His retirement was reported in The Oklahoman in January. After 20 years of serving in the athletic department at the University of Oklahoma (OU), Kenny Mossman was making a career change to go into pastoral ministry.
“I think there are people who probably think I’m nuts,” he said during a recording for the Messenger Insight podcast. “There are people who love college sports in this state on a high level, and they might look at this decision and wonder about my sanity.”
Mossman has cherished thoughts of his time with the Sooners. He started his stint at OU as director of athletic communications and ended as executive associate athletic director for strategic communications.
“It was a pretty rewarding experience because you get to do and experience things at OU in the athletics realm that are very unique compared to other places,” Mossman said about working at OU. Overall, he worked in college athletics for nearly 40 years. “It was amazing. I had been to one bowl game before I arrived at Oklahoma. In my 20 years, we never missed a bowl game. If you can name a bowl game, there’s a good chance — at least of the higher profile games — I got to work it.”
He also mentioned being a part of four Heisman Trophy winners, men’s and women’s basketball teams reaching the Final Four and being the sports administrator for the OU softball team, which has won numerous national titles.
But now, Mossman is pursuing full-time vocational ministry. A faithful member of Emmaus Baptist Church in Oklahoma City, he has been a diligent adult Sunday School teacher. He also spent a lot of time with Fellowship of Christian Athletes as a state board member. However, for the last few years, he believes God was preparing him to be a pastor.
Mossman’s pastor, Owen Neese, said he too had a strong sense God was calling Mossman into pastoral ministry.
Once they talked about it, Neese set Mossman on a path of ordination, which consisted of taking seminary courses online and going through process at church. He also served in pulpit supply roles across the state and that definitely “fanned the flame,” Mossman said. “It was the confirmation that I needed from God that, yes, this was something I was called to do.”
Mossman was preaching on Sundays while also fulfilling his role on Saturdays at football games. Neese said this was not a total change for Mossman.
“He’s not doing anything completely different because he has always been committed to the local church,” Neese said. “There were away games OU was playing, and I’d think there’s no way Kenny would be there (at church the next day). But he was there the next morning. He’s always valued being involved and serving in the local church.”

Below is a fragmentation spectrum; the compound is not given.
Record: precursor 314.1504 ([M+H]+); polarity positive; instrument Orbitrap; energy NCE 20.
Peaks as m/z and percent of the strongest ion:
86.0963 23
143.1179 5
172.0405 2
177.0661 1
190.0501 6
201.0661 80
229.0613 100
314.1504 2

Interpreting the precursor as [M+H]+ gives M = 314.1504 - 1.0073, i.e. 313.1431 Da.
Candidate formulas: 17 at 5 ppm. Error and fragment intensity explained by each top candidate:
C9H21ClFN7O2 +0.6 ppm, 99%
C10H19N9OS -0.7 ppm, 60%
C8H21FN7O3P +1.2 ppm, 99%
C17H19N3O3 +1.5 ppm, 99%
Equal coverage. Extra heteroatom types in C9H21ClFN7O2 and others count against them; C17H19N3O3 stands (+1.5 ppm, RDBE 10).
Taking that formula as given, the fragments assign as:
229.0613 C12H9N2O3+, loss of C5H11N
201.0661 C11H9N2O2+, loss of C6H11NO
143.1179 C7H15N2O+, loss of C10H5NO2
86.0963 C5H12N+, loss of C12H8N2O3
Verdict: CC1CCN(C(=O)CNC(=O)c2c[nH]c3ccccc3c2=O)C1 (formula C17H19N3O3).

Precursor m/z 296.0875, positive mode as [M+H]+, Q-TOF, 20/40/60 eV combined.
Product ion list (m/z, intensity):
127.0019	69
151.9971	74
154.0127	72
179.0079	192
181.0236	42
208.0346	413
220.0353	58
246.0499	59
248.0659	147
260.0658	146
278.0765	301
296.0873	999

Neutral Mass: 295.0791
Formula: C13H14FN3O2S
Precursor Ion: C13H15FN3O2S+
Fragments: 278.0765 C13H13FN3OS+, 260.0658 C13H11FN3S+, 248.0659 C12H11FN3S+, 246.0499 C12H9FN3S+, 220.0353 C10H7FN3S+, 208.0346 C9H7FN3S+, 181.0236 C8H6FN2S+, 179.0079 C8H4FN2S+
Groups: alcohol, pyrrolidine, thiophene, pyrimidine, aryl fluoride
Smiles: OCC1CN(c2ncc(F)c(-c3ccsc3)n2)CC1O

Mossman then came to a point when he wondered if maybe he was experiencing burnout with his work at OU. However, he concluded it was holy discontentment.
‘God was changing my heart’
“I wasn’t getting fulfillment out of it anymore,” he said. “I found myself being in a full stadium and looking across the landscape of 80,000 people. My thoughts weren’t so much on how are we going to entertain these people, but honestly, I wondered to myself, ‘How many of these people are saved?’ When you start to look at things through an eternal lens, it will change your perspective in a hurry. It did for me. I just no longer felt that what I was doing there was as meaningful as I once thought it was. Now, as I look back, I know God was changing my heart and giving me a new desire. That desire was to more overtly spread the gospel.”
He did clarify that it is possible for a Christian to have a ministry no matter the occupation. “I did have a ministry,” Mossman said. “And that platform provided me many opportunities to go speak for Christ. But it escalated beyond that to a point where I could feel the Lord was calling me to be a pastor.”
And on Jan. 23, that calling was confirmed as he was voted unanimously to become full-time pastor of First Baptist Church Carnegie.
“It’s a small town of less than 2,000 people, but they took 71 young people to Falls Creek last summer and have 40 youth regularly on Wednesday nights,” Mossman said about the church. “They truly are ministering to Caddo County. They are a fun group of people to be with because they are not interested in sitting around and ‘playing church.’ They want to impact their area for Christ.”
EDITOR’S NOTE — This article was written by Chris Doyle, and was originally published by The Baptist Messenger, newsjournal for Oklahoma Baptists.